Length of the femur (16″ or 2 heads)X 1.88+32=5’7″.

Now I am able to calculate the height of all riders not only based on their position and persective, but also the base caculation of the white horses’ rider!  Therefore, all measurements will be scientifically correct.

 
The face of the rider will be designed around the general skull shape.  This is what lead me to discover the calculations required for accurate perspective in this massive design.  The bottom of the sketch exhibits the “general” layout of the horses’ areas in this scene.  In the upper left the white horse was estimated by the size of the area it will occupy, then sketched loosely to get an idea of the head size, as noted by the numbers to the left 1-4 (which are feet then unmarked in inches-estimated).

The entire page length of this sketch was suprisingly 8″, the exact size of the skull.  This gave me a raw look at the size of the head which is close to actual human size.  The white horse is the furthest back in the painting…he is receding.  By looking at the size of the black horses’ space and that he is the closest to the viewer, he and his rider will be over 9′ tall…IMAGINE!

I produced an error in the initial calculations.  I was under the impression that the scientific calculation made the length of the femur itself and calculated initally on that finding (in black), then I “saw the light” (in blue) and correctly calculated the length.  Through my research, ancient men used to be shorter in stature than they are now in modern times, so his total height is most likely correct for his time.

Please examine the sketch and if you see ANYTHING you would like to bring to my attention, please do so.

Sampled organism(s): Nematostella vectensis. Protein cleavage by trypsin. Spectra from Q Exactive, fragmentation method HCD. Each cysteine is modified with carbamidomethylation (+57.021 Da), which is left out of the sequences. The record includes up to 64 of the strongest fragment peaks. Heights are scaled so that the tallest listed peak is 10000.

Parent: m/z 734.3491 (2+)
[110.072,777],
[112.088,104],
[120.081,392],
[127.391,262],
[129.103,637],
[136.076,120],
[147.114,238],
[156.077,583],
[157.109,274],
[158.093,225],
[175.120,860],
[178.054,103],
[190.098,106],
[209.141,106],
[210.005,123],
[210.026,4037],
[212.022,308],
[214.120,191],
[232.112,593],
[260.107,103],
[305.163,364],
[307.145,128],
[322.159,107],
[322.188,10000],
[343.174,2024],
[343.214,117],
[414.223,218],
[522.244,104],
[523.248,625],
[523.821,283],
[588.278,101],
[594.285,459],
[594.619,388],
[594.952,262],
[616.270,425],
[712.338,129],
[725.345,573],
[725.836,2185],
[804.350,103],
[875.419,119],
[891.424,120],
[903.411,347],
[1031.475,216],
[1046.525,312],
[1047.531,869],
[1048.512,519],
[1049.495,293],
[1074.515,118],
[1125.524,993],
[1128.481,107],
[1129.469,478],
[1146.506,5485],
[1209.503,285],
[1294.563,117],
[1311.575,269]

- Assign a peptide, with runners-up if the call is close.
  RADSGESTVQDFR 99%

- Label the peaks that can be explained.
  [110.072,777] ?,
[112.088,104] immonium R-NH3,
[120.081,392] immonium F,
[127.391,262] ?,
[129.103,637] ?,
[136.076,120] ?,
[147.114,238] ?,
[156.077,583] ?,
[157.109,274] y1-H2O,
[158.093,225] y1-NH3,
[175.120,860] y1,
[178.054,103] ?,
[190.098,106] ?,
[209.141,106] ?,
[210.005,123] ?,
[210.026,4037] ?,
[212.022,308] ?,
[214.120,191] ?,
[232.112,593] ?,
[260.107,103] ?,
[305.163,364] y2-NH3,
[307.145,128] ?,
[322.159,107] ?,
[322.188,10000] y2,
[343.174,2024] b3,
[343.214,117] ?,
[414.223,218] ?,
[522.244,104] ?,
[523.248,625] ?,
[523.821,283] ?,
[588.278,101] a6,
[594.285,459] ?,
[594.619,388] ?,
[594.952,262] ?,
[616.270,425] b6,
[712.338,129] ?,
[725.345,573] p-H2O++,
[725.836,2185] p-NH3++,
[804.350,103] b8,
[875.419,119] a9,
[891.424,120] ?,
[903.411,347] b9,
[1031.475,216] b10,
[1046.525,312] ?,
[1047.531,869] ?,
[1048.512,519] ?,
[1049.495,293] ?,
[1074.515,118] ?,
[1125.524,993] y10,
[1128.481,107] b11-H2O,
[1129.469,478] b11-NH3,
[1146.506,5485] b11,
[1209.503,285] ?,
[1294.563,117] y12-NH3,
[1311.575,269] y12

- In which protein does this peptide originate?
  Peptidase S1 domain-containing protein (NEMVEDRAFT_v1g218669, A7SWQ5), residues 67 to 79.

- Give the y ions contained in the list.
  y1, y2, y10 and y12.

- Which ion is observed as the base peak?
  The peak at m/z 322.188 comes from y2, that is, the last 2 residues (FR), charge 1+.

Read Full Post »

Please note that you will have to keep coming back to this blog as it is edited with new images throughout the next few days.  The text will remain red until the blog is complete letting you know it is still a working image.  Please feel free to rss for updates as they are posted.  These are cell phone images, sorry.  Thank you

 

The Four Horsemen

My studio space only allows four canvases to be placed together at a time.  This is where the Journal of Measures (an Numbers) comes in handy.  I can look at the general layout and know how much space I have to work on a piece of the painting.  Last night I placed four canvases together and drew out the sketch from The Journal of Sketches.  As I mentioned before, horses are my weakest area.  After countless attempts, I feel satisfied with The Black Horses head, yet it still requires a lot of detail.  The body though, currently has eight different legs!  I will have to decide on the legs I want a little later.  The Pale Horse is around 2 feet tall and The Black Horse around 7 feet tall!  The horses are marching forward, that is why the same leg (right front) is lifted in both horses as they march in a uniform manner.  I may lighten The Black Horses eye a little later.  The decision to make the horse standing toward the viewer seemed the best direction.
GENERAL SKETCH (Still creating this scene):

The Black Horse’s chest is centered between four canvases.  There is a reason for that, it is the center of attention in the group of four.  The Pale Horse is the next, The Red Horse (not pictured yet), then The White Horse in the distance (not pictured yet).   


 
 

 

Read Full Post »